An obscure, two-page opinion by an Alabama Supreme Court justice contains an ominous warning. If marriage equality remains the law in Alabama, Justice Glenn Murdock may vote to abolish marriage in his state altogether.
Justice Murdock’s opinion is attached to a brief order from the state supreme court as a whole declining to offer further guidance to Alabama probate judges regarding whether they must comply with a federal court order holding that same-sex couples are entitled to the same marriage rights as straight couples. In a brief opinion concurring in that order, Murdock hints that, if this federal court order is permitted to stand, then his own court should strike down all marriages within the state of Alabama.
Murdock suggests that, had the state legislature known that its decision to exclude gay couples from the right to marry was unconstitutional, it might have preferred not to permit anyone to be married in the state of Alabama. This potential preference for no marriages over equality matters, according to Justice Murdock, because of a prior state supreme court decision holding that, when part of a state law is struck down, the law may be declared “wholly void” if “the invalid portion is so important to the general plan and operation of the law in its entirety as reasonably to lead to the conclusion that it would not have been adopted if the legislature had perceived the invalidity of the part so held to be unconstitutional.”
Thus, according to Murdock, if gay couples and straight couples must enjoy the exact same marriage rights under the Constitution, the proper remedy might be to deny those rights to everyone, rather than extending them to same-sex and opposite-sex couples alike.
In the unlikely event that a majority of the state supreme court adopts this approach, that could cause a largely academic matter that has divided federal judges to suddenly become hugely important. Though the overwhelming majority of federal judges to consider the question after the Supreme Court’s most recent gay rights decision in 2013 agree that the Constitution does not permit anti-gay marriage discrimination, these judges have split on rationale. Some judges have held that denying equal marriage rights to gay, lesbian and bisexual individuals deprives them of their right to equality under the law; while others have held that denying such rights to these individuals violates a “fundamental right” to marry. (Other judges have embraced both rationales in favor of marriage equality, or they’ve embraced a hybrid of the two rationales.)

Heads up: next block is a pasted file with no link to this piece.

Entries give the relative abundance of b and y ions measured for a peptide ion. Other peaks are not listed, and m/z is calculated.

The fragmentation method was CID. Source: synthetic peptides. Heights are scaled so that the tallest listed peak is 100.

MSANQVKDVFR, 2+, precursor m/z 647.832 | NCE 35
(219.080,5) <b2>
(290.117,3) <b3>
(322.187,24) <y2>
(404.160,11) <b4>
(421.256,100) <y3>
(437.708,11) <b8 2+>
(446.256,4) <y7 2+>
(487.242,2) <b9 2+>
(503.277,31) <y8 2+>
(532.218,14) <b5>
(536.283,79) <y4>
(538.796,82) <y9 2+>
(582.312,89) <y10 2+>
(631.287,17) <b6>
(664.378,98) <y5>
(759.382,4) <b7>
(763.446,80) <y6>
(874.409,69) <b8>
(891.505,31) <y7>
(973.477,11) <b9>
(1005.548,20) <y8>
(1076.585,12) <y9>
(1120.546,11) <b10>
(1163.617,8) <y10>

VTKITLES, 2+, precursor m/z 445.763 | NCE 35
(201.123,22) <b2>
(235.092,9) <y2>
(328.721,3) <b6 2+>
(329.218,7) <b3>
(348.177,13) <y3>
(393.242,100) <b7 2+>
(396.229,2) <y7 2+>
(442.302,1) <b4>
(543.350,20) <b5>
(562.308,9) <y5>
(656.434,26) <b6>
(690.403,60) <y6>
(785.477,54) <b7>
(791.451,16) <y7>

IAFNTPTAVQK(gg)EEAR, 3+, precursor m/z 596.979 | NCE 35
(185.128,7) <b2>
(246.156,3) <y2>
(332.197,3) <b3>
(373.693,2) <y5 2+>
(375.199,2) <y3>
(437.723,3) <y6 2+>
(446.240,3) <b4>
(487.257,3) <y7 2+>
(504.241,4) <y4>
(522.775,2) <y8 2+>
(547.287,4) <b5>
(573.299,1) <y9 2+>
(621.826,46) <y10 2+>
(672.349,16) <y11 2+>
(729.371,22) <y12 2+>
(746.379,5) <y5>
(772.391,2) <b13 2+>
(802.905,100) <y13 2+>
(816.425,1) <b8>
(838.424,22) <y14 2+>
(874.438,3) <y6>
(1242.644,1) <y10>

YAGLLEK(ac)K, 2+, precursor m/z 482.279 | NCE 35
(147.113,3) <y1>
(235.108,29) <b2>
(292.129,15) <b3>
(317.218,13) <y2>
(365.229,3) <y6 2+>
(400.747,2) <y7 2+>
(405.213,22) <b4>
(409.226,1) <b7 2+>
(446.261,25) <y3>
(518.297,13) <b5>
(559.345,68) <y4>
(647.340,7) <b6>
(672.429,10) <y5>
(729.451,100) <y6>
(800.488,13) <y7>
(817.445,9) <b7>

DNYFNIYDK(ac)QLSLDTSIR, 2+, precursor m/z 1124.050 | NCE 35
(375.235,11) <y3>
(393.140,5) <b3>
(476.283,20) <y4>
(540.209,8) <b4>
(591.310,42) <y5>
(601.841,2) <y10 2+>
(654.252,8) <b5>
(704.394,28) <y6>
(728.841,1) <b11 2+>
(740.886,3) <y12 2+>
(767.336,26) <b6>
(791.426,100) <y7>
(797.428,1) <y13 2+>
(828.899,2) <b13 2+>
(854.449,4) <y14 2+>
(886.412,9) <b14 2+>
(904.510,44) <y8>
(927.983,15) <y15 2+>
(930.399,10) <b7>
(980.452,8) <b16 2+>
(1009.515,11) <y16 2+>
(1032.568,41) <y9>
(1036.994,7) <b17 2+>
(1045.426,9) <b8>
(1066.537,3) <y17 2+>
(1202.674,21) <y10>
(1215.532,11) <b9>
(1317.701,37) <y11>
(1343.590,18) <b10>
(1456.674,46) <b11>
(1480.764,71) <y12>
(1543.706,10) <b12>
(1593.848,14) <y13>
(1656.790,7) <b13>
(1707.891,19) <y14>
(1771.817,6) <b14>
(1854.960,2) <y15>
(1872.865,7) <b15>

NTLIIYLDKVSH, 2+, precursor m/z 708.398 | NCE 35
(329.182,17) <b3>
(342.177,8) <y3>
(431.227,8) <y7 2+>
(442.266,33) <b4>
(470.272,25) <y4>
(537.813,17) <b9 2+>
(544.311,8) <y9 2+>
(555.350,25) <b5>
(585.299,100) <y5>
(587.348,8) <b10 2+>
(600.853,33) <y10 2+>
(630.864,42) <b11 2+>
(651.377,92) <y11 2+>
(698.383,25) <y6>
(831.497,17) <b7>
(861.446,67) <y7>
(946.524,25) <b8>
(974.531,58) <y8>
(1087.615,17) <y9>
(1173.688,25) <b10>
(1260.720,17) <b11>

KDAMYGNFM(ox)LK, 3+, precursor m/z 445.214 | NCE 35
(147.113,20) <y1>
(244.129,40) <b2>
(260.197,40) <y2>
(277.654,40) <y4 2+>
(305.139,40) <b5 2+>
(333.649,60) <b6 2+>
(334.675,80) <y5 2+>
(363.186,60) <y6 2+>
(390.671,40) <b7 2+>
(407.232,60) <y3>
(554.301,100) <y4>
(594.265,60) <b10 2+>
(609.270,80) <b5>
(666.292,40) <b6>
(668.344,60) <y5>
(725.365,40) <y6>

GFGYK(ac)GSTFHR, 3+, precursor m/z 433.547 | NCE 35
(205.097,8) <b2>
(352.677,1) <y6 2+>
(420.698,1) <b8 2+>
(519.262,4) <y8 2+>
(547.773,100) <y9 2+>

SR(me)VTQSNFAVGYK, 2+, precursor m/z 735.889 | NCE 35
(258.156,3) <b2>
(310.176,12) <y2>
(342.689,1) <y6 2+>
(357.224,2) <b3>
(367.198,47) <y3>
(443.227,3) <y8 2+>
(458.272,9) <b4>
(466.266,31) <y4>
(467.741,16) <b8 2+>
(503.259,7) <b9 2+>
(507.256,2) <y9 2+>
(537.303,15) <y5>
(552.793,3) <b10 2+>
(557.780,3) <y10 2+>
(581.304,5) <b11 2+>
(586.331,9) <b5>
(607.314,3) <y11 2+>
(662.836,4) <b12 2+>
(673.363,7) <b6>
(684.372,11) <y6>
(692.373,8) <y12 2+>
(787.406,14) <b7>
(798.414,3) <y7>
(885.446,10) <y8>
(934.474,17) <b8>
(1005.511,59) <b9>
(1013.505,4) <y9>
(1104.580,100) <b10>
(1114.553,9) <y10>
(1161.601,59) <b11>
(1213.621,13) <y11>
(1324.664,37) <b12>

Currently, this distinction between legal rationales has little practical impact on couples asserting their newly recognized right to marry. If Alabama attempted to abolish marriage altogether, however, the distinction could suddenly matter a great deal.
The Constitution’s promise of equality is just that — a promise of equality. In the gay rights context, a state complies with this constitutional requirement by treating people of all sexual orientations the same way. Thus, a state could potentially meet its obligation to treat all couples similarly by denying the same right to all of them.
If marriage is a fundamental right, on the other hand, that could lead federal courts to conclude that states have an obligation to provide marriage rights to their residents whether they want to or not (although they may need to overcome one Supreme Court decision to do so). Under this rationale, Justice Murdock and his court would be forbidden from destroying the institution of marriage.
The federal judge that ordered Alabama to provide equal rights to gay couples, for what it is worth, held that “the institution of marriage itself is a fundamental right protected by the Constitution,” although this rationale will not necessarily be adopted by either the federal appeals court that oversees Alabama or by the Supreme Court.